YOUR Favorite Priestly Society/Order?

I feel a definite call to the priesthood but am not of age to join a seminary, so as of right now, I am just browsing different groups.

So as I browse, I am also looking into different charisms that may suit be best, so I would like to know, what is your favorite religious order/congregation/society?

A few groups I am looking into are:

-Institute of the Incarnate Word, (I.V.E)

-Priestly Fraternity of St. Peter, (F.S.S.P)

-Miles Christi

-Opus Dei

Also so if you know any pros and cons to any of the groups I listed, it would be of great help.

Carlos

I am no expert and not much of help, but Opes Dei is not a priestly order/society/fraternity it’s an organization for lay people and have no authority with having men ordained to the priest hood. I know that the FSSP pretty much offers the 1962 Missal and I don’t think they trained you in the 1970 Missal, again I could be wrong. There are some videos on Youtube by FSSP so look into it.

My favorite societies/orders are:
-FSSP (they certainly are popular on this site)
-CPM (Fathers of Mercy)
-Society of Jesus (Jesuit - there ARE orthodox Jesuits out there! Those that are orthodox are brilliant.)
-Benedictines

As for the FSSP, go to that one only if you really love the Tridentine liturgy.
As for the CPM, they celebrate the N.O. with profound respect. I can easily see them doing the TLM, but I don’t think they do that. Their drawbacks are that they primarily focus on retreats and missions, but are excellent confessors and can give speeches that would give Martin Luther King Jr. a run for his money.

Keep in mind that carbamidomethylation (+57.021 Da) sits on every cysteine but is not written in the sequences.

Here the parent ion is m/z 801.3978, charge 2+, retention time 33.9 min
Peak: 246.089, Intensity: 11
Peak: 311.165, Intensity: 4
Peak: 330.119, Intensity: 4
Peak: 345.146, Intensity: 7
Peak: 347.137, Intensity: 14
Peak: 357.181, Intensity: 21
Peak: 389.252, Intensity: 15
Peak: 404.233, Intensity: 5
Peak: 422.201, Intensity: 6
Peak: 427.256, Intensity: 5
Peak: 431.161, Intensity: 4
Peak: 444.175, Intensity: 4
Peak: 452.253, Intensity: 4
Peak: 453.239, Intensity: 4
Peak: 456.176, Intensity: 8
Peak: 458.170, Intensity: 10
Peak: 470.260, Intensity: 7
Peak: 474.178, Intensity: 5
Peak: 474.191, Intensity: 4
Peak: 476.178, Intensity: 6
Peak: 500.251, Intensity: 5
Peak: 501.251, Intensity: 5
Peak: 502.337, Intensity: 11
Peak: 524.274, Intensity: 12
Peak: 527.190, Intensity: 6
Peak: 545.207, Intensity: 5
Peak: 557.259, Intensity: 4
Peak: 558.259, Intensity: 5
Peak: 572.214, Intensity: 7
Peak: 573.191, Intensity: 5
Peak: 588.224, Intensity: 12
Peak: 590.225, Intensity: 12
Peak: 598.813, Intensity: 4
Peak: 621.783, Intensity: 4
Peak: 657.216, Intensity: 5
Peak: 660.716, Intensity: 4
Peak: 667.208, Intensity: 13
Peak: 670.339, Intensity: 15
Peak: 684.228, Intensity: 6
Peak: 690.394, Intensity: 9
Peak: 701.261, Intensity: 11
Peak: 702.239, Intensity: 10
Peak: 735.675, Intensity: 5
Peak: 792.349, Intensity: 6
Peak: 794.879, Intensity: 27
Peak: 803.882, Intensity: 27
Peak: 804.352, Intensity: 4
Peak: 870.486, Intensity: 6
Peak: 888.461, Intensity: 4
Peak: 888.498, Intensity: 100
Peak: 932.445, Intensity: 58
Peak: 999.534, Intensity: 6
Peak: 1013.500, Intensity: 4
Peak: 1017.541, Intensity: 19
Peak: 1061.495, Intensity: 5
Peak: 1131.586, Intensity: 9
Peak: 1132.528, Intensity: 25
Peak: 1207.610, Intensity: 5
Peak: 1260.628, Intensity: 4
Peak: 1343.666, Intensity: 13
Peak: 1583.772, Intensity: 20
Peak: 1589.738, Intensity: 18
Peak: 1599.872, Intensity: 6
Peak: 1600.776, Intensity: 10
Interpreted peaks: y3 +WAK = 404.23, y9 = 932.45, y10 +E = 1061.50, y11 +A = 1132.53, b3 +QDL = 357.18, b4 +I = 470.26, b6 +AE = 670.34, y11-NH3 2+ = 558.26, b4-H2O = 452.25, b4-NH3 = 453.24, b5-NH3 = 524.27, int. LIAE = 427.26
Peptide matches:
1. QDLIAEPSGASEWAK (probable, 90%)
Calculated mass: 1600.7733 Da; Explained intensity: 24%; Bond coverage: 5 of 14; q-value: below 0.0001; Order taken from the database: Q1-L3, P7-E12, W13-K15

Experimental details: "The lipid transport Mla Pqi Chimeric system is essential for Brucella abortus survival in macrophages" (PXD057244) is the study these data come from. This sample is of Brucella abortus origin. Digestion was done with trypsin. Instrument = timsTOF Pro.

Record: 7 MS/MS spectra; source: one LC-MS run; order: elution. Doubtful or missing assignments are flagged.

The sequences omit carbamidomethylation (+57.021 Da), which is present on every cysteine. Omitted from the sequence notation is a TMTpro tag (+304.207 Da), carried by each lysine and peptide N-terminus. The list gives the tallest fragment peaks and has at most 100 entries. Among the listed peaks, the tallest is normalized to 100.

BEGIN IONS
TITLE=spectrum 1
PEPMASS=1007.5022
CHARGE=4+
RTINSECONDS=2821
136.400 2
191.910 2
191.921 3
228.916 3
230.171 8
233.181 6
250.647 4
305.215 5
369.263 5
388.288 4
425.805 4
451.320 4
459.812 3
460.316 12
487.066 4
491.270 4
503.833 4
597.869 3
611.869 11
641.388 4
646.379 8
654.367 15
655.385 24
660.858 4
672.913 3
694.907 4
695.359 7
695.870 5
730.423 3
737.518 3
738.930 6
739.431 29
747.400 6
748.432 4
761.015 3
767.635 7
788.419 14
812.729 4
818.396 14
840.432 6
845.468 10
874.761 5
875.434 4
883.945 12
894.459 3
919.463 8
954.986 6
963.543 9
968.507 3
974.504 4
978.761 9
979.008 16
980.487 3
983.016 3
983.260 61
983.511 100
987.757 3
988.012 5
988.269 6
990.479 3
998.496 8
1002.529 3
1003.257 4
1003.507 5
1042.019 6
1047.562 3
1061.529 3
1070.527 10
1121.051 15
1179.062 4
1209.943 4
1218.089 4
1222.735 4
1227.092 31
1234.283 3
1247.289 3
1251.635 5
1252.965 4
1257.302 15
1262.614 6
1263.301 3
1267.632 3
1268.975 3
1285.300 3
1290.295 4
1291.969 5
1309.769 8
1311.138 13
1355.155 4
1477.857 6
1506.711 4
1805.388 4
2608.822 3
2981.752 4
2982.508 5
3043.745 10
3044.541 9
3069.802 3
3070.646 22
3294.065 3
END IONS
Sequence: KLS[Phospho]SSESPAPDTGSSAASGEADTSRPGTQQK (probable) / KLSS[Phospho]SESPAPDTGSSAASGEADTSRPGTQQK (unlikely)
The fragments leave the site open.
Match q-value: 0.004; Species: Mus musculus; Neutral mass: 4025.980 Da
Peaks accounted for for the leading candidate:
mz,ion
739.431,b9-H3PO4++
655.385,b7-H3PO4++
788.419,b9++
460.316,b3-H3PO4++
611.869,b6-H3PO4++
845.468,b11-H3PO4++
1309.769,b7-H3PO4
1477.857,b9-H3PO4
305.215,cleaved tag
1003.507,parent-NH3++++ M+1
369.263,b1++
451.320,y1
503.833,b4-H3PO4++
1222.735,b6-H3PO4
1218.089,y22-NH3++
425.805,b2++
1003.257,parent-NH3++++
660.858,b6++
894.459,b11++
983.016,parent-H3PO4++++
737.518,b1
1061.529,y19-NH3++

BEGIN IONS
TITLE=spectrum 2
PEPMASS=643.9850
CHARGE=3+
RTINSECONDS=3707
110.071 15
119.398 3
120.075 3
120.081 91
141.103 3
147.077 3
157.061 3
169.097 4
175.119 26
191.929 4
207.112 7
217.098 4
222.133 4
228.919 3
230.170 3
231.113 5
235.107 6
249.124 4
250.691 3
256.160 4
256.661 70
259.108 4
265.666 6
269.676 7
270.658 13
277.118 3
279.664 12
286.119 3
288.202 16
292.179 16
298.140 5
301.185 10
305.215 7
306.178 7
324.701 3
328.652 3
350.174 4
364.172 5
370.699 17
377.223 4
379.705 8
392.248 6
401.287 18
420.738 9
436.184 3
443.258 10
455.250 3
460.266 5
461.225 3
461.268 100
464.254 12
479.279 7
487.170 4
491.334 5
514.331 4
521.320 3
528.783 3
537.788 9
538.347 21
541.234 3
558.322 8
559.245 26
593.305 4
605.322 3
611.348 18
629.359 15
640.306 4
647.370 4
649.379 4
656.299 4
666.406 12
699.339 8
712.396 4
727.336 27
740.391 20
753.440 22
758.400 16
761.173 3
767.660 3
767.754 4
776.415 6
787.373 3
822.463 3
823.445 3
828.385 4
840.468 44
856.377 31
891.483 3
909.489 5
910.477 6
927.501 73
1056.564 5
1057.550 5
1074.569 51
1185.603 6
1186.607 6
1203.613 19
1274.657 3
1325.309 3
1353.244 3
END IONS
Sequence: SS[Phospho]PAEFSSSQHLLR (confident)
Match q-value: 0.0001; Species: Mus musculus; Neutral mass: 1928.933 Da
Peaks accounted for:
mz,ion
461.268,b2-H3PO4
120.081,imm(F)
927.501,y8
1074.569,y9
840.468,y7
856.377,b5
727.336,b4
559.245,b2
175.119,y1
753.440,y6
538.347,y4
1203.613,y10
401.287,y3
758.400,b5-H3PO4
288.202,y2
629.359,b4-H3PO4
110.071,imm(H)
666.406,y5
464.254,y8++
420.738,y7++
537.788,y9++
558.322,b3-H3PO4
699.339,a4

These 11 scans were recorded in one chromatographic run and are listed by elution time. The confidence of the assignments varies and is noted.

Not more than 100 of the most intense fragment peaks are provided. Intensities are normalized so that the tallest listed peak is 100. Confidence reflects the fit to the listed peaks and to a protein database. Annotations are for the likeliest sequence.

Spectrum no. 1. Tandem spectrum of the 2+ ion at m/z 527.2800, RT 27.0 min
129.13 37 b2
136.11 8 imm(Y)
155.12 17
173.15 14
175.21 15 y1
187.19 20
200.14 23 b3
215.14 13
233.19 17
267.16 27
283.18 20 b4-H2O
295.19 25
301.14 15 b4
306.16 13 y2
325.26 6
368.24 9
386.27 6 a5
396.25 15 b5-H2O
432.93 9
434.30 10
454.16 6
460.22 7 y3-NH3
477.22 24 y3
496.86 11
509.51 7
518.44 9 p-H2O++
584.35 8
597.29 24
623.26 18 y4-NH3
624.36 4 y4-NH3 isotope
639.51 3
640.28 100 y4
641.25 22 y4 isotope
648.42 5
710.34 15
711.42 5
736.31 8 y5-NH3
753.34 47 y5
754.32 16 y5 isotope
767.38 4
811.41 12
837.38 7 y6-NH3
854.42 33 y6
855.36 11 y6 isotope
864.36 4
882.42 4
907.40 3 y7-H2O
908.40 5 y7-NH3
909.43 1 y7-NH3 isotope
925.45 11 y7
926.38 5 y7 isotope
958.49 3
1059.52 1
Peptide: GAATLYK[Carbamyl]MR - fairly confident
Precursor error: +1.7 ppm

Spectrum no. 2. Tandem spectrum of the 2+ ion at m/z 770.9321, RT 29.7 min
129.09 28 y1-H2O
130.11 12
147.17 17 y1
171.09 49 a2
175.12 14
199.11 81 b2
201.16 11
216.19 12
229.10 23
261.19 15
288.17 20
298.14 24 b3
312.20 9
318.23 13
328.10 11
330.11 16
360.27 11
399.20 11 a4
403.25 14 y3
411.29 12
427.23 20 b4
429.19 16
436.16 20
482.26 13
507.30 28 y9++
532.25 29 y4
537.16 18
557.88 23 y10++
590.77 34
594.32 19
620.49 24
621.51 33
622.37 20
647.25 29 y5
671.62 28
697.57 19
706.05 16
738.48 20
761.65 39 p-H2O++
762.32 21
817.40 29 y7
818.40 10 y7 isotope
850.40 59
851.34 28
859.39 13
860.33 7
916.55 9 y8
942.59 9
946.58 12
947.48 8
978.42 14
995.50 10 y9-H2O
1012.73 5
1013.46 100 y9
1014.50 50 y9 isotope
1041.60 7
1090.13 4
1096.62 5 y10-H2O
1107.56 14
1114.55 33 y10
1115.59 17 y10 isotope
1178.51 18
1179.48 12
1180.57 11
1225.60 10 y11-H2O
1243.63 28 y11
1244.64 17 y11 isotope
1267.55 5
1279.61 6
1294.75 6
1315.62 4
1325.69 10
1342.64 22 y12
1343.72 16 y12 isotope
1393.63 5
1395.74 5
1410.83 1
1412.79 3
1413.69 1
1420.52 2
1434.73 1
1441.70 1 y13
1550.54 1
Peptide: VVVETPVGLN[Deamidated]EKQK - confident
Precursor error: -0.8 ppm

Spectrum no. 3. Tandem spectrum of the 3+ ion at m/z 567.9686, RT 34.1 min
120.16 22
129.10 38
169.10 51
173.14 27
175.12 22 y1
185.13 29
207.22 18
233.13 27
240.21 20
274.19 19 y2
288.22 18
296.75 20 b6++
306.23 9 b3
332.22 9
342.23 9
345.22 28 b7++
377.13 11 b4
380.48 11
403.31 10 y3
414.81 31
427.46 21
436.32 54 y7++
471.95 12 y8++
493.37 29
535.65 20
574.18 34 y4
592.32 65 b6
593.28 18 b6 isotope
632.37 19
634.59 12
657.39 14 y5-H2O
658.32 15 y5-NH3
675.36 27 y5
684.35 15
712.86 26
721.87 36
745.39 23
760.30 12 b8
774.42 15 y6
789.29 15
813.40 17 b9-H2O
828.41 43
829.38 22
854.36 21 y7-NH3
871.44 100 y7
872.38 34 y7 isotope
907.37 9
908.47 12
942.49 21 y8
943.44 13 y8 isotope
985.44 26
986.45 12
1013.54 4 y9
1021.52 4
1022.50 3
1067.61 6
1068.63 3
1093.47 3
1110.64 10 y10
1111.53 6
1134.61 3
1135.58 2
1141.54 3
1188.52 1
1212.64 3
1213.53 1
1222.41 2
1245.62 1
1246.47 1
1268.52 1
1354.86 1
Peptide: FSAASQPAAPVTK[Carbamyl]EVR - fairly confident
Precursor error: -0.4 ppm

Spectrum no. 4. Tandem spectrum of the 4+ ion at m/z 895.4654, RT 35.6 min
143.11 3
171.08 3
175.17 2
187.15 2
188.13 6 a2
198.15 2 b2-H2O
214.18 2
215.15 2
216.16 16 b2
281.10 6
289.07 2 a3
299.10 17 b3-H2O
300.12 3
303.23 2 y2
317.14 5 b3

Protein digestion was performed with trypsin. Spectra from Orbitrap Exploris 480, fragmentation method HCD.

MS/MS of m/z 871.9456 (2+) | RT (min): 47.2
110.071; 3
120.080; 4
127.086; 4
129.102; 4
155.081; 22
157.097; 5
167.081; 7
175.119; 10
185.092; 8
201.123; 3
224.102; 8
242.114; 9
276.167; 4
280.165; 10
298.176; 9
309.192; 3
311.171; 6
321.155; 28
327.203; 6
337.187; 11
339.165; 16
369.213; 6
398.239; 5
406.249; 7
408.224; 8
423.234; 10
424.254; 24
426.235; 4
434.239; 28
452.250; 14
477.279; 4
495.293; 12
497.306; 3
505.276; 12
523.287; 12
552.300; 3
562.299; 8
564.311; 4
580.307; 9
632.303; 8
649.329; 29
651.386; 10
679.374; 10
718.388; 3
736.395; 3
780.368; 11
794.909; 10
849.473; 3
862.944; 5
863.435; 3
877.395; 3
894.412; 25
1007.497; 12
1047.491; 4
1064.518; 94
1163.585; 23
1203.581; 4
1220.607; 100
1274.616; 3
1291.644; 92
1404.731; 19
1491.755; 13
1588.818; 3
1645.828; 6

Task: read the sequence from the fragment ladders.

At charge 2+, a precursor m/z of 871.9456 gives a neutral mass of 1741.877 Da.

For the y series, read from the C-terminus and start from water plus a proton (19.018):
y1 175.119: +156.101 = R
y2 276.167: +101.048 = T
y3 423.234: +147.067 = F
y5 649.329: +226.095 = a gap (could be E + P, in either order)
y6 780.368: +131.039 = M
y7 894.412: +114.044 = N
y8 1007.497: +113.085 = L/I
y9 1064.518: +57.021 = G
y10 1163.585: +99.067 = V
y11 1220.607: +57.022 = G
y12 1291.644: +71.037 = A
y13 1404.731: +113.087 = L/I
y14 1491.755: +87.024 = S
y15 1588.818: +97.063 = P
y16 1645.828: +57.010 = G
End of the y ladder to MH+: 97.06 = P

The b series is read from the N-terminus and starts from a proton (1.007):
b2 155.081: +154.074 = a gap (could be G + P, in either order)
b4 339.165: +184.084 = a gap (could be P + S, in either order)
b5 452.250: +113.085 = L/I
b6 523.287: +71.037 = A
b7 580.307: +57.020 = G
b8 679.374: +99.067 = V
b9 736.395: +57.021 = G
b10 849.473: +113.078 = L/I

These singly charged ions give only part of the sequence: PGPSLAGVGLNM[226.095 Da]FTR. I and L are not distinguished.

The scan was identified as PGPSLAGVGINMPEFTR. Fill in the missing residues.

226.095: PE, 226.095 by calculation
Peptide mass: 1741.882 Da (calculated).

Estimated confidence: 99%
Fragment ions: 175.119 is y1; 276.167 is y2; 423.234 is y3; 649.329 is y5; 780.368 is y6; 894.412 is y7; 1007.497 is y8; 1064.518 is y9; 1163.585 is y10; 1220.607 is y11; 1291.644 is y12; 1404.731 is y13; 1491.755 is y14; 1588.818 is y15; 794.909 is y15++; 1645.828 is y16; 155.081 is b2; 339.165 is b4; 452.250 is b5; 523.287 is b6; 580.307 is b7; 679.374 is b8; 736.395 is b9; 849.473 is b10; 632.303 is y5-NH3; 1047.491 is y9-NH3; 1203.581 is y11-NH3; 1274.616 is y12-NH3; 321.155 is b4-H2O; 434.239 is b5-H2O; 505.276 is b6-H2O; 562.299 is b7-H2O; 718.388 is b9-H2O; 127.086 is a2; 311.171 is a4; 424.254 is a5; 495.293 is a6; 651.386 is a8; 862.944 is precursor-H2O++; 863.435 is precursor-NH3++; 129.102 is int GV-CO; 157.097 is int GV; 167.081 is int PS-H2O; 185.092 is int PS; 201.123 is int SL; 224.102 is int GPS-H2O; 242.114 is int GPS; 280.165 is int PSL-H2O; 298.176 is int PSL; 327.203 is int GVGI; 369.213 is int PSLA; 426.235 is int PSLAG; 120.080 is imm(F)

The Jesuits are legendary for both their scholarship and their left-of-center lean and their outstanding heretics (which is odd, because they have a fourth vow of absolute obedience to the Pope).

The FSSP and the Jesuits require the most training (Jesuits in sheer amount of time - 11 years at my last check-, FSSP in the content -Latin, history, Gregorian chant every year on top of philosophy and theology; OLGS runs like a military barracks.)

FSSP :slight_smile: I attend an FSSP parish and it’s amazing. Very, very solid, orthodox, traditional, good community, the priests are great confessors, well prepared, etc… I don’t really know much about the other orders that you listed, but my experience in an FSSP parish has been positive. :thumbsup:

FSSP - Priestly Fraternity of St Peter
ICRSS - Institute of Christ the King High Priest
Canons Regular of St John Cantius
Transalpine Redemptorists - Scotland
Personal Apostolic Administration of St John Vianney

Although there isn’t any in mine area. I am quite interested in the Franciscans of the Immaculate. They celebrate the extraordinary form of the Mass most of the time. :slight_smile:

I’m just north of one of their communities! I completely forgot about them. Compared to others, their lifestyle is hard. I’d like to add the Franciscans of the Immaculate to my list as well! :smiley:

I recently met a priest of a traditional Dominican Monastery based in France, I was very impressed with him.

Actually, the Priestly Society of the Holy Cross is part of Opus Dei. Most of the men ordained to the priesthood have come from among the celibate members of Opus Dei after a number of years of membership. They are simply asked if they would like to go to seminary and be ordained, and they are free to accept or refuse. Opus Dei priests have a special charism for hearing confessions - they are unfailingly wise, kind and optimistic, at least based on my personal experience and that of others I know.

So the deal is, you don’t go into Opus Dei thinking about becoming a priest; you go because you have a vocation to that spirituality and way of life. You may or may not become a priest later on. Based on numbers alone, you probably won’t.

Have you thought about the Legionaries of Christ? legionariesofchrist.org/eng/contactanos/vocation.phtml?se=241

I had a friend who entered into the Legion it’s a very orthodox order although formation can be up to 13 years. I’d also recommend the Society of Jesus, Jesuits I’ve always thought of them as being the intellectual religious order. Pax!